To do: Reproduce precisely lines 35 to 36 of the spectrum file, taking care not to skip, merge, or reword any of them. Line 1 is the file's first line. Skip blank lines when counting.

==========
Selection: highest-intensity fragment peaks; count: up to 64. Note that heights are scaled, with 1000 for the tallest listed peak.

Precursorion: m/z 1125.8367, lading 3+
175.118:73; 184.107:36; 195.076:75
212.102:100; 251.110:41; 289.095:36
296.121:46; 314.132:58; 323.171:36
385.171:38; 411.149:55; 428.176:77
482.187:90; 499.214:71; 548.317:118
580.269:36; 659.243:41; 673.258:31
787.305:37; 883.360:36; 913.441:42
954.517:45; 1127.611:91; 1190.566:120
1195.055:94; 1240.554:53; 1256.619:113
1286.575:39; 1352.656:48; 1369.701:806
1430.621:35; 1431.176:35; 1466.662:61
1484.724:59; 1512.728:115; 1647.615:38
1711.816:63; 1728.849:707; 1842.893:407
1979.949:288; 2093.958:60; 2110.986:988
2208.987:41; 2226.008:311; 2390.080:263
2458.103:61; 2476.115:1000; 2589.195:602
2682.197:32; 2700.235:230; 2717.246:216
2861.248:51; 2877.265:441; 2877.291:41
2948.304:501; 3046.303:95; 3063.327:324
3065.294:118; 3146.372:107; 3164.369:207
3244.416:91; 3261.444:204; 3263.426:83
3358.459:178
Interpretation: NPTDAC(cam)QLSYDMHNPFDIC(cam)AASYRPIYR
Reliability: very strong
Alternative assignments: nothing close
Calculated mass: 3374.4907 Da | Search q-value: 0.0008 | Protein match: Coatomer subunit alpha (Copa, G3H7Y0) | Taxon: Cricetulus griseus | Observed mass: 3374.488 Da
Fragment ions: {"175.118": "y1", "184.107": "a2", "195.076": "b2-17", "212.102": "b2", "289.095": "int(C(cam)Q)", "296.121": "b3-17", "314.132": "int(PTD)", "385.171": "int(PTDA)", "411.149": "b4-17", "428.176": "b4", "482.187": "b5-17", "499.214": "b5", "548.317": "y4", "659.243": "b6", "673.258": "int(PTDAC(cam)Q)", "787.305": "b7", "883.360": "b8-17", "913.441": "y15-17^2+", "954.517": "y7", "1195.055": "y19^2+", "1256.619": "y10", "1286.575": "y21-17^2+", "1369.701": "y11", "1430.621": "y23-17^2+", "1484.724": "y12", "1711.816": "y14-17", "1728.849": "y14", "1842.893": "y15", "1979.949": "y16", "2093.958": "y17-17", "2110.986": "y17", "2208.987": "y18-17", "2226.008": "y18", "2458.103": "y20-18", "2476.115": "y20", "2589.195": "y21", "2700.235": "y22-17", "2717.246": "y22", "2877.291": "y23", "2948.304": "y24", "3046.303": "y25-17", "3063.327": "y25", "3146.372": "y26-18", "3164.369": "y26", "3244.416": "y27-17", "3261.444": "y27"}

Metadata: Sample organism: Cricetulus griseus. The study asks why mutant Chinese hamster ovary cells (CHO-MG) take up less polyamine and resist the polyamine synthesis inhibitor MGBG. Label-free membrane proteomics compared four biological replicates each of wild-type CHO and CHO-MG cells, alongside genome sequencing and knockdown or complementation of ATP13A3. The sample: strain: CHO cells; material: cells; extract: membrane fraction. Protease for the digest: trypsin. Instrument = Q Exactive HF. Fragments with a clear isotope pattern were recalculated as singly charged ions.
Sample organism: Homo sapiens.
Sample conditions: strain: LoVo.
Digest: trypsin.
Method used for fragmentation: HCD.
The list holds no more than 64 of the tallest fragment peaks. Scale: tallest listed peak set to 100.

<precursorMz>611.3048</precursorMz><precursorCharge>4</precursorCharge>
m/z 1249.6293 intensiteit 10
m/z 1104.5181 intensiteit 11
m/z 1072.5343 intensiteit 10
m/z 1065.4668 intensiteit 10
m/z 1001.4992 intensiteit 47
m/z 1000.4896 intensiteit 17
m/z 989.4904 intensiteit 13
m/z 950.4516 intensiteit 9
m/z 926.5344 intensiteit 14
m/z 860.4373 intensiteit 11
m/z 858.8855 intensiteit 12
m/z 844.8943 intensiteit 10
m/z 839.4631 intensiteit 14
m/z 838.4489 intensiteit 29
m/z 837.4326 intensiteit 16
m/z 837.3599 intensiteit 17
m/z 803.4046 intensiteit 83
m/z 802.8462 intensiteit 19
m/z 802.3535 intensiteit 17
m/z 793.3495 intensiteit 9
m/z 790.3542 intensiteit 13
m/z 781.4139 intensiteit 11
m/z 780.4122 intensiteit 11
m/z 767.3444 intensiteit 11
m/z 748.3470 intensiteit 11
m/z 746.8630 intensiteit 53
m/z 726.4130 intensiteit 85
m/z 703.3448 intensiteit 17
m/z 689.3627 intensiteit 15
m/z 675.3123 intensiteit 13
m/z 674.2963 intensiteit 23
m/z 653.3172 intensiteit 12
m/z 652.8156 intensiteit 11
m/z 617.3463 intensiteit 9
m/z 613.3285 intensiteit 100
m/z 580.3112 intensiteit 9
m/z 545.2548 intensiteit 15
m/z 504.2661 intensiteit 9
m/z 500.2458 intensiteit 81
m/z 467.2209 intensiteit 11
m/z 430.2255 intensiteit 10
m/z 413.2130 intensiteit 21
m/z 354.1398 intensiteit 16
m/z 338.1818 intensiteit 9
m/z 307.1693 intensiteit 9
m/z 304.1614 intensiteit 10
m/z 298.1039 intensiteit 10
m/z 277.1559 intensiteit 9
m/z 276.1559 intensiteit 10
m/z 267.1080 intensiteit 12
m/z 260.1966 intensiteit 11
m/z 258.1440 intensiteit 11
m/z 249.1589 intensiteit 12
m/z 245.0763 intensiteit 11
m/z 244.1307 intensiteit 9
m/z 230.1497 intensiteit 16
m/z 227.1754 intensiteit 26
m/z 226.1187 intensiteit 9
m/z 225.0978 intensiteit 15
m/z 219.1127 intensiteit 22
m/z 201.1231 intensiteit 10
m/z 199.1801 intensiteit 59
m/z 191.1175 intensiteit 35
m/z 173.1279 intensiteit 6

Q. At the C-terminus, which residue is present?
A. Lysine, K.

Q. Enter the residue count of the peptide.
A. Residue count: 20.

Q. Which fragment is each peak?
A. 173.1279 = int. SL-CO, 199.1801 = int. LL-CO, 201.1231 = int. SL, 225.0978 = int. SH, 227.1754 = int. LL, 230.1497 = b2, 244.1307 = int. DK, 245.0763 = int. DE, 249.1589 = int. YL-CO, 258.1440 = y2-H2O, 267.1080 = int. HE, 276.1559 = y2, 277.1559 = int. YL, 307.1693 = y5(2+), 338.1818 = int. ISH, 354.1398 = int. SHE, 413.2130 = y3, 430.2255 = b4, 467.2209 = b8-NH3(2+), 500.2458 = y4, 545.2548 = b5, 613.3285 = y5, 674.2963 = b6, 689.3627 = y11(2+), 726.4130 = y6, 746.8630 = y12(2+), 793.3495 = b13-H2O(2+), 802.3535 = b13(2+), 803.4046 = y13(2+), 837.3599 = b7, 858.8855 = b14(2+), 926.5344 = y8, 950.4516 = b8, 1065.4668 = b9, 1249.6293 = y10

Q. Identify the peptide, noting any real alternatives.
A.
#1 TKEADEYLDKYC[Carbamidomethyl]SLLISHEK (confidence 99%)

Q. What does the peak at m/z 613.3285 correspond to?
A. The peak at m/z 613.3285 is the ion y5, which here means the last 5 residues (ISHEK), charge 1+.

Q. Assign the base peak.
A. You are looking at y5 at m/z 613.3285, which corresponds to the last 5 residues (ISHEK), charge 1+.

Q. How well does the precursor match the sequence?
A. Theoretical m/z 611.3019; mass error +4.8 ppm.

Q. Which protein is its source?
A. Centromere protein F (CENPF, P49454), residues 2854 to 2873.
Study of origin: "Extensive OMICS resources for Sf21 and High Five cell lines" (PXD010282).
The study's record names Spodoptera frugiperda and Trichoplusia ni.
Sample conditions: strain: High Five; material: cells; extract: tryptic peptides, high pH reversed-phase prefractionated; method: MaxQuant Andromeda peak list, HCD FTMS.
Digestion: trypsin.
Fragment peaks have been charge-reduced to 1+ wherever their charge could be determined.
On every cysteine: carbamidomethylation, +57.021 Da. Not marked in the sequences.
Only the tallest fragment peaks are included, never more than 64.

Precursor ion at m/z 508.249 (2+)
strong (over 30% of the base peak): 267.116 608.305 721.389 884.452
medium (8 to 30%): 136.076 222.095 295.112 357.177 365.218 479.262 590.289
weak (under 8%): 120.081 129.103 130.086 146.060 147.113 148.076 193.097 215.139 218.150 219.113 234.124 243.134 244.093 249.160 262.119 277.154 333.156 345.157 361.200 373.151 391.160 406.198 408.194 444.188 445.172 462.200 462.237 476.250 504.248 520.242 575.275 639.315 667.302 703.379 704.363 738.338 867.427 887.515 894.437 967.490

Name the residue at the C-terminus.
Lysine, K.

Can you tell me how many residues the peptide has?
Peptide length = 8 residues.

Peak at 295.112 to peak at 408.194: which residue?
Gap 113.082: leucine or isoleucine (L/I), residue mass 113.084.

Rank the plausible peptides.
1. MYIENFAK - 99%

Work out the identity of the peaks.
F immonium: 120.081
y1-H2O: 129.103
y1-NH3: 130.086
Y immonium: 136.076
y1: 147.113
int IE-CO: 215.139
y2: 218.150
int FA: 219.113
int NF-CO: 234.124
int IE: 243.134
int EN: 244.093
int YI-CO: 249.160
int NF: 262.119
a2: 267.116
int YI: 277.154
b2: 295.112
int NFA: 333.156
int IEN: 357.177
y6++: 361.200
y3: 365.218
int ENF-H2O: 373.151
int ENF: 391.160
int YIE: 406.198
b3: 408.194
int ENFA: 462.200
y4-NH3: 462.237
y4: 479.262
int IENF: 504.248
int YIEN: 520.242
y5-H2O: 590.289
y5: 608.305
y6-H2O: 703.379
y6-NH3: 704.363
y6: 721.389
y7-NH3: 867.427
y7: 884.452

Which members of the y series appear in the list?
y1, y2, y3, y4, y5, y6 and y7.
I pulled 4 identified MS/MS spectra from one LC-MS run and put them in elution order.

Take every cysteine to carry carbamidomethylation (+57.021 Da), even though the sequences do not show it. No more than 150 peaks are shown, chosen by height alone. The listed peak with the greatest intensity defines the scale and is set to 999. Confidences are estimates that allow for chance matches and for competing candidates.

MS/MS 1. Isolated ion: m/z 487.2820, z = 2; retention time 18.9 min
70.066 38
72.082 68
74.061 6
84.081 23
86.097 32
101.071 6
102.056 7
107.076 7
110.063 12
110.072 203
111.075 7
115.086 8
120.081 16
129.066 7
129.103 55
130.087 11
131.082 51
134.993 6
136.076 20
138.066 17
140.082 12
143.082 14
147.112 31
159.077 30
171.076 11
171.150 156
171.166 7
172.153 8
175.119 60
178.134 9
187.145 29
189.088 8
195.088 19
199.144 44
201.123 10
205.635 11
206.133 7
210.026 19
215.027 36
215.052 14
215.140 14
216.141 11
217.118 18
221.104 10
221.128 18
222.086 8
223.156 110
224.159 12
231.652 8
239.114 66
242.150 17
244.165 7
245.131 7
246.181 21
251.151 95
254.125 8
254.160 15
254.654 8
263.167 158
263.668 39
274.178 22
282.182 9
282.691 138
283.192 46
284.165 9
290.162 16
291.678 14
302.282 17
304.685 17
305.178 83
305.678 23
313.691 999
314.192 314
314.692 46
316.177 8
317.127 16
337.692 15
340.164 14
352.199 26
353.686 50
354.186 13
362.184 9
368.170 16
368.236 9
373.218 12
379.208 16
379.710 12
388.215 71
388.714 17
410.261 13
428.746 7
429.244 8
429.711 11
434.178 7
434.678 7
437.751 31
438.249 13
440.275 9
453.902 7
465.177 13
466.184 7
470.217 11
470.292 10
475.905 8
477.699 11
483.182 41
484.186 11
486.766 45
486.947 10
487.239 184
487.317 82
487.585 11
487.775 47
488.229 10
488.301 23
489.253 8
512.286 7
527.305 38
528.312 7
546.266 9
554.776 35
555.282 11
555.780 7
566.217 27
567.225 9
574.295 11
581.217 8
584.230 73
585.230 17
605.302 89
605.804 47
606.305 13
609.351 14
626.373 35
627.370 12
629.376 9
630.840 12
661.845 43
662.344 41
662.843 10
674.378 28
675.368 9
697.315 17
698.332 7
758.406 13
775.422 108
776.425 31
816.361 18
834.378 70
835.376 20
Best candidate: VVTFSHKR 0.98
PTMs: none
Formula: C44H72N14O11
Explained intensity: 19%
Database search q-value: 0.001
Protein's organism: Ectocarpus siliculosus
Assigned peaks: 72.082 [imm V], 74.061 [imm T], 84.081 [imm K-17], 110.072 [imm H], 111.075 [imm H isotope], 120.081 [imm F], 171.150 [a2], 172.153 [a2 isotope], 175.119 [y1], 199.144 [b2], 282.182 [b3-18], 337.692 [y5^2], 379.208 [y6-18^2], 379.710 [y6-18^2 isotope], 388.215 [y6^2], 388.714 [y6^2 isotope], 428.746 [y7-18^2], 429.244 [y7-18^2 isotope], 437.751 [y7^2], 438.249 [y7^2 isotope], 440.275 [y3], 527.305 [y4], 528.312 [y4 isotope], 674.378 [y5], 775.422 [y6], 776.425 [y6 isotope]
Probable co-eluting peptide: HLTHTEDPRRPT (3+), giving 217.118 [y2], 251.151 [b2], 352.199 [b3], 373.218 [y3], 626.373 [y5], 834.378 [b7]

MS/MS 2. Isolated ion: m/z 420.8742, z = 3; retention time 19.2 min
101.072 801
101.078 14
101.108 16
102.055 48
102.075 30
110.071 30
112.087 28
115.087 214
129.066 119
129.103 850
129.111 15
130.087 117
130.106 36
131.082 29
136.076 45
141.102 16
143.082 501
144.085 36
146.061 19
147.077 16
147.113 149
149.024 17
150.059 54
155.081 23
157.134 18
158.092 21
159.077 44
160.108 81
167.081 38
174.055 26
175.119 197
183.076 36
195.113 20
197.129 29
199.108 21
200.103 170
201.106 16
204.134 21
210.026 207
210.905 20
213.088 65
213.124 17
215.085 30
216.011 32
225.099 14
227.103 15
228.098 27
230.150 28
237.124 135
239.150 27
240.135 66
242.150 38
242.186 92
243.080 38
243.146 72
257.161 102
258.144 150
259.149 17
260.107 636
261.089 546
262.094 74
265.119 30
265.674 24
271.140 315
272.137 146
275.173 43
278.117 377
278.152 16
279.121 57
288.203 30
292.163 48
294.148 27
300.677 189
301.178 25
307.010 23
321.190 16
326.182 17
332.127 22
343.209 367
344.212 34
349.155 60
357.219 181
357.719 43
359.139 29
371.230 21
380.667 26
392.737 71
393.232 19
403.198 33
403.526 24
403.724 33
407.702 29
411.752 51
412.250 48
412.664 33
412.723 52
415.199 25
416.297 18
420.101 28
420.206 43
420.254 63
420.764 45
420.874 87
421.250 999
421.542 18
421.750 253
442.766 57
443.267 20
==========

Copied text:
The list holds no more than 64 of the tallest fragment peaks. Scale: tallest listed peak set to 100.

<precursorMz>611.3048</precursorMz><precursorCharge>4</precursorCharge>